For one idea, there's an easy teriyaki burger recipe that works for us. Canned pineapple rings, gluten-free soy sauce (hopefully that's common enough you can get that?), ground beef, and a sweetener (brown sugar works well, but agave syrup will do, too).

Just make burger patties and brown them (but don't cook all the way). Pour the pineapple juice from the rings into a bowl and mix with gluten-free soy sauce and sweetener until you like the flavor. Then pour this mixture into the burger pan and finish them off in the sauce. When burgers are done, remove the burgers and then put in some of the pineapple rings to cook them until soft - just takes a couple minutes. Serve the burgers with pineapple rings over them.

We don't thicken this sauce, but you could probably do it with corn starch or arrowroot sauce at the end, after the rings are cooked, if desired.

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Because I have so many gastro issues.. see my signature. Fresh fruit and raw vegetables irritate the Colitis. I have found I can have a little tomato once in a while even though it causes the GERD to react. I have tried canned vegetables like asparagus but quite honestly I just don't like them. I sometimes buy asparagus when it is on sale and cook it and eat only the most tender parts. Colitis is a whole other ball of wax compared to Gluten. Also the lactose and casein intolerance means I can't eat any dairy products. I have not been able to tolerate the consistancy or flavour of coconut or soy milks. Haven't had any milk in 38 years. My GERD makes every meal an issue. I can get heartburn from water in the morning. I take Prilosec once a day and Rantidine after almost everything I eat. I also have gastro paresis which means very slow digestion. I almost never eat beef because it digests so slowly. I have hiatal hernia which causes the GERD.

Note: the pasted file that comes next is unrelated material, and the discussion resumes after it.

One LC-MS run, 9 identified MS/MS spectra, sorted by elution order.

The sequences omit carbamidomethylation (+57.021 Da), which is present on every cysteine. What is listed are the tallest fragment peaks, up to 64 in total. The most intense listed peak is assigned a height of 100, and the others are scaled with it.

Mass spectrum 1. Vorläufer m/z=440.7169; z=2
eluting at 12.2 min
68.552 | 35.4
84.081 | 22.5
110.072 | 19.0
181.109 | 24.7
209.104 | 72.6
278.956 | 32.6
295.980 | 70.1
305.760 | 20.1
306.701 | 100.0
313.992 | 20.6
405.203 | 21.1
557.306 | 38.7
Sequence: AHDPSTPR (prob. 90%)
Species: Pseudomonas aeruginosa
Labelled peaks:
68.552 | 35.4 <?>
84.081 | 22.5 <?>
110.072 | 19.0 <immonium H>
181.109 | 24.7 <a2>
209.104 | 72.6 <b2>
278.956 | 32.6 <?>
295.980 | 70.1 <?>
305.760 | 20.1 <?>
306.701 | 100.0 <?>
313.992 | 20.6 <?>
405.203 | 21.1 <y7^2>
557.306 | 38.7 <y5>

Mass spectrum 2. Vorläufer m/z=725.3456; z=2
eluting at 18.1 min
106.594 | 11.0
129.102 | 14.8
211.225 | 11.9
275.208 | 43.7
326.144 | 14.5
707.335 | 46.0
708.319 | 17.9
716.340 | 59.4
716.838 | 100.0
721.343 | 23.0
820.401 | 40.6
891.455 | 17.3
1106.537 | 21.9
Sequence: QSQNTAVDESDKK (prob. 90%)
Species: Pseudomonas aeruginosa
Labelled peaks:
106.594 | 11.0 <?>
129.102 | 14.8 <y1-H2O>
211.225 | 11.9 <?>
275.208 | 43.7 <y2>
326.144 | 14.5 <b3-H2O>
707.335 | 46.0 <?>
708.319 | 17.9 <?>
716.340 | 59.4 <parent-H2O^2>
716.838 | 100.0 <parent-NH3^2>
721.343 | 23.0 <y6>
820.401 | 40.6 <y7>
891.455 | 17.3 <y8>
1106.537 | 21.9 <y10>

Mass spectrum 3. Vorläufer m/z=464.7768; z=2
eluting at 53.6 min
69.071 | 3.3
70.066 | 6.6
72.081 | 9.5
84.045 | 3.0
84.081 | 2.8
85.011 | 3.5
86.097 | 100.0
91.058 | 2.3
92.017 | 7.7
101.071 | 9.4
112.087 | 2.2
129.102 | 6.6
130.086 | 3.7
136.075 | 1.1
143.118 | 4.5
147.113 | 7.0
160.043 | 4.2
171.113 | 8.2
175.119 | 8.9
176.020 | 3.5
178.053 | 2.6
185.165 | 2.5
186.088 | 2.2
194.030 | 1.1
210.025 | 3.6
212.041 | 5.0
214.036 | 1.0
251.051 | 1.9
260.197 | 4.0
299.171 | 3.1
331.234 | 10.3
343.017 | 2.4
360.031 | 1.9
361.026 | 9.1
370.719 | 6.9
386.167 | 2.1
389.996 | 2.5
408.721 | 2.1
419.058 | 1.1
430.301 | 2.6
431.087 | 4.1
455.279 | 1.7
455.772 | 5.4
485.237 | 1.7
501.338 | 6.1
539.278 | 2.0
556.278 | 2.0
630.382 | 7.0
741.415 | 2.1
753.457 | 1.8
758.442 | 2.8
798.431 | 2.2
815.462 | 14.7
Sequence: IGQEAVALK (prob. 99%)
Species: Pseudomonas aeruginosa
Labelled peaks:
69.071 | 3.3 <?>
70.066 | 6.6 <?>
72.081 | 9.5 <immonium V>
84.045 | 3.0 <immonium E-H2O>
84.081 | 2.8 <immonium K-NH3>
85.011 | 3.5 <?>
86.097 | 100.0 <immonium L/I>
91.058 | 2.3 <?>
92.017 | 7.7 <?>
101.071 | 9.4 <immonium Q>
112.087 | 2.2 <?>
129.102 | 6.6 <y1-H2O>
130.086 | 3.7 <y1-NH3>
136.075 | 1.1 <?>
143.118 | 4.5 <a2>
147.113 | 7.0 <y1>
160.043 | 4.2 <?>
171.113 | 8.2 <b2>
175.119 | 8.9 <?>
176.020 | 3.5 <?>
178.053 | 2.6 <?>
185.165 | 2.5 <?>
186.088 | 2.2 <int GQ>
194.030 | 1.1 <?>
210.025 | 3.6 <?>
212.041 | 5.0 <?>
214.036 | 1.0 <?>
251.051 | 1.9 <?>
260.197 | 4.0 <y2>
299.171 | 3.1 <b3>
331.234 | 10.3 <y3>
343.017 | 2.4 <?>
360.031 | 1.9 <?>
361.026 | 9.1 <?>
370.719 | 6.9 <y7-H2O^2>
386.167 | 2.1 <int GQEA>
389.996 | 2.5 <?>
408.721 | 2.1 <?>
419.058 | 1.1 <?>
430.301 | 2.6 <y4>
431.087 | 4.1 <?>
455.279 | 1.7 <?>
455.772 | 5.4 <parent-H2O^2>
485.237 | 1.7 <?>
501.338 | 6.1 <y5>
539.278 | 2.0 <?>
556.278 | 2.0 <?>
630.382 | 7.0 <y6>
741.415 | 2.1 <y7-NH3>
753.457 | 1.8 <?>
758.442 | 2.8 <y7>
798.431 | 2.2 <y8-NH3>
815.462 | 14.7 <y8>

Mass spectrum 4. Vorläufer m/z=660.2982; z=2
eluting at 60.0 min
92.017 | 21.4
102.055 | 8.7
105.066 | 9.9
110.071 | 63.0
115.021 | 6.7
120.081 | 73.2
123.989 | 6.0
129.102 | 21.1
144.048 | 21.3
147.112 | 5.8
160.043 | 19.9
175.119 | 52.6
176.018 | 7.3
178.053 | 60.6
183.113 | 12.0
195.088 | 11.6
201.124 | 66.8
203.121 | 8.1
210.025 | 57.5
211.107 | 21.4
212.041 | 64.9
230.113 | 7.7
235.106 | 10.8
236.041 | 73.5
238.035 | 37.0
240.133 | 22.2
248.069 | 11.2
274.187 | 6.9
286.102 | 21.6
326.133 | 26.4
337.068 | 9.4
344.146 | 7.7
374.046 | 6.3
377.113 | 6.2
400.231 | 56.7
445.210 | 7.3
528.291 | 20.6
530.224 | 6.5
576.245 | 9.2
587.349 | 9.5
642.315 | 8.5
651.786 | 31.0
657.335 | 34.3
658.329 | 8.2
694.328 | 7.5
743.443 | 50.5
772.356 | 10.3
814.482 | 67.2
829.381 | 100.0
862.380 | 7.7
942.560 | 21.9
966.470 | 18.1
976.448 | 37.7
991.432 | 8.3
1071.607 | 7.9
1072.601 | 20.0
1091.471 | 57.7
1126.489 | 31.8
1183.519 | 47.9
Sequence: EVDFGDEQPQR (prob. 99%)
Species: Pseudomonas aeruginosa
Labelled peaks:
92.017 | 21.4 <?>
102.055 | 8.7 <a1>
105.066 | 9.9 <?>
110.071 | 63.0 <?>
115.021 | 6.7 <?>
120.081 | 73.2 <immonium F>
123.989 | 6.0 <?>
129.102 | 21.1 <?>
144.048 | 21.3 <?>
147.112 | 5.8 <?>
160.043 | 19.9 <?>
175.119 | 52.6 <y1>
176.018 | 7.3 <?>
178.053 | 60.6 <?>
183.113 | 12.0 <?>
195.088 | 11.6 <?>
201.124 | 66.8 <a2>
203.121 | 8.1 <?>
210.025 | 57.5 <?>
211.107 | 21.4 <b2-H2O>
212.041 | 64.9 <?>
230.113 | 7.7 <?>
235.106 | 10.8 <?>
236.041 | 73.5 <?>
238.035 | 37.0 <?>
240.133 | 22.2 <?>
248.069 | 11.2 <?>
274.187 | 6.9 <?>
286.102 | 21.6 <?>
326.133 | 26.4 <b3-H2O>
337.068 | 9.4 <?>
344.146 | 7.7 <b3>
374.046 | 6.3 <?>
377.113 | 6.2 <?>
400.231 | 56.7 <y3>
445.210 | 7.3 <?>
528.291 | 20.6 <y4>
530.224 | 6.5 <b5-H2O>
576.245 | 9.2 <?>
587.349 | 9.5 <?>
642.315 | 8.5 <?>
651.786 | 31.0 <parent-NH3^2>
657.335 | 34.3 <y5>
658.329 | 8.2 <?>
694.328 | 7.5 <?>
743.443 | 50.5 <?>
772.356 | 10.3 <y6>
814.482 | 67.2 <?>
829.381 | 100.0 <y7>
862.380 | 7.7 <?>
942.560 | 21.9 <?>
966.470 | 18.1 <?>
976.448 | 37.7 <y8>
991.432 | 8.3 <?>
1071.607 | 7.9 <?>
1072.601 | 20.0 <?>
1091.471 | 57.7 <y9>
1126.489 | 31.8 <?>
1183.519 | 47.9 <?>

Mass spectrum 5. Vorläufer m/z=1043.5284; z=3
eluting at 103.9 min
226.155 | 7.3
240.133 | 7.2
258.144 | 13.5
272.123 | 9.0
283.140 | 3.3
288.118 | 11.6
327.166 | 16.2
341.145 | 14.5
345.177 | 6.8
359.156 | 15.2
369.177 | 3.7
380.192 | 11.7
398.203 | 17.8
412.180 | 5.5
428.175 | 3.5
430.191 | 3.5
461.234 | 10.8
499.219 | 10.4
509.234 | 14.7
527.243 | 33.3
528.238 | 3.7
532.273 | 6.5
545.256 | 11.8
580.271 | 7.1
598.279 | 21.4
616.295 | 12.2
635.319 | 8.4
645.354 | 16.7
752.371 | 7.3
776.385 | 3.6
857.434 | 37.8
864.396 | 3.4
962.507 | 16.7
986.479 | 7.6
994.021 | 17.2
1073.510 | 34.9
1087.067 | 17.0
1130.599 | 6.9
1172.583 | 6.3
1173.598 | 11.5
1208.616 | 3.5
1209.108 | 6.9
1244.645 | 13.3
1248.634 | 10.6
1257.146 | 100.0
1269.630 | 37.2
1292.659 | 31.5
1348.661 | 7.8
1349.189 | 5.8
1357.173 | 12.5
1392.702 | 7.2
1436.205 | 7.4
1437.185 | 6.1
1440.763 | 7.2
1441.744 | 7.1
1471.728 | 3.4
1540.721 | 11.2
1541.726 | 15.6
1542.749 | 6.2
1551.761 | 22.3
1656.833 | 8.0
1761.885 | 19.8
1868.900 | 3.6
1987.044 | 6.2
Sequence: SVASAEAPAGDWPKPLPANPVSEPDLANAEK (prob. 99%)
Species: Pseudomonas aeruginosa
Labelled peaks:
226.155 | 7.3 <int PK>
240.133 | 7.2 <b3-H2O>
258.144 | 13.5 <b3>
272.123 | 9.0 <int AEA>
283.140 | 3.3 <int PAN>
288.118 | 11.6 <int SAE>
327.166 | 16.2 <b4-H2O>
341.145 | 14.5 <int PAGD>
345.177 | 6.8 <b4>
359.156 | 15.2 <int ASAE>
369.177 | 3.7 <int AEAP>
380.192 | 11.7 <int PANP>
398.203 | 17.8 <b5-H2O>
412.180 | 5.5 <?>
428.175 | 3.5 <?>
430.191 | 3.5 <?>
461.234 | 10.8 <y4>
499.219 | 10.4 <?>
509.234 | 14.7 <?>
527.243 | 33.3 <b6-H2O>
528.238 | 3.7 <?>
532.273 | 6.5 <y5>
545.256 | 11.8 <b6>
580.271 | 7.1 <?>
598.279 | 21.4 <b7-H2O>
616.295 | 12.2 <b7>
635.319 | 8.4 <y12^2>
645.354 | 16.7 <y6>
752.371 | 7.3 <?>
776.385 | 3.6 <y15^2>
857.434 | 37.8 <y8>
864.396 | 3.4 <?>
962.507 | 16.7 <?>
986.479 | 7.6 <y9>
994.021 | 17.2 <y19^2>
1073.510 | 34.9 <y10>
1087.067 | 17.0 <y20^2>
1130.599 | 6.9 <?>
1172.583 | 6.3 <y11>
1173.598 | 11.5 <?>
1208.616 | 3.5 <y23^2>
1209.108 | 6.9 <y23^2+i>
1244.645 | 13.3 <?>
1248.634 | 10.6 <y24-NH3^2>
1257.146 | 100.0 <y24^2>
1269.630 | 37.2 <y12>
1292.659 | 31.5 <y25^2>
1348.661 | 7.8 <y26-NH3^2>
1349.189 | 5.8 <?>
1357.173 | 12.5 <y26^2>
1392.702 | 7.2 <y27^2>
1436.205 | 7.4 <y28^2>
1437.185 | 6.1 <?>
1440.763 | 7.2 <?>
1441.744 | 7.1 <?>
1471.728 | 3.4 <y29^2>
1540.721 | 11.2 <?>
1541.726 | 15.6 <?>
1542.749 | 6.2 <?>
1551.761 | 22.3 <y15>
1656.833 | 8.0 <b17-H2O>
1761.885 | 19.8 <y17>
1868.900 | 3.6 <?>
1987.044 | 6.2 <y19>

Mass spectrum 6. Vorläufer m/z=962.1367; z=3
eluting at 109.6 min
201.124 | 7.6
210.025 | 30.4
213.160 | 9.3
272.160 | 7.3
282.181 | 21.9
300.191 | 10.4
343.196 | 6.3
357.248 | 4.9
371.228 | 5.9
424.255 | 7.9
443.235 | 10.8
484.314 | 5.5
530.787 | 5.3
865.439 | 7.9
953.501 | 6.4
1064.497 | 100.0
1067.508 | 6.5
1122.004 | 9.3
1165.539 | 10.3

Mostly I eat chicken, talapia, haddock, tuna, shrimp, salmon (major heartburn), sardines in water, Udi bread. (I buy mine at Jason's deli... much better than the Udi bread at Whole Foods or other markets. It is more expensive, but larger and more hearty - bigger slices. Beef and chicken broth. Baked potatoes and sweet potatoes and squash. I make my own soups with broth and cooked carrots and thickened with potato flakes. I also eat cooked rice. I use the rice wrappers to make little spring roll types of meals. I fill them with leftover rice and shrimp or other fish.

Your recipe with ground beef would be difficult because of the acid in the pineapple and the beef.

For instance, tonite I will make 2 fillets of talapia, salt and pepper, in a spray of butter Pam, with a baked potato or rice. I have some canned pears for dessert.

For lunch after swimming, I reserved half my Udi bagel which I will toast and have a bowl of beef broth and some Rice Chex to munch.

As you can see my list of foods is short and leaves much to be desired.

The only real treat I have is going out for sashimi and sticky rice.. not often because it is so expensive, but a couple of times a year we splurge. After all at almost 62... I gotta have some fun! :)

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Phew, wow, that's a tricky diet to keep to! Will they be operating on your hiatal hernia at all soon? A friend of mine has that, but his is milder, and he couldn't afford the surgery so he's getting buy on medication they gave him. :-(

Can you have any seasonings, spices, herbs?

Okay, foods that I eat that might at least be adaptable to something you could have, hmmm...

Sweet potato and potato dishes.

meat loaf - I used to make a kind of meat loaf with baked sweet potatoes that I cooled and mixed with salt, a grain (like rice) and a ground meat (I used beef, but I imagine you could use ground chicken). When I could use herbs, I put those in, too, but I first had it without any other additions. It made a slightly sweet meatloaf, much milder than those used to sugar, but it sounds like you can't have that either, so might be nice. :-)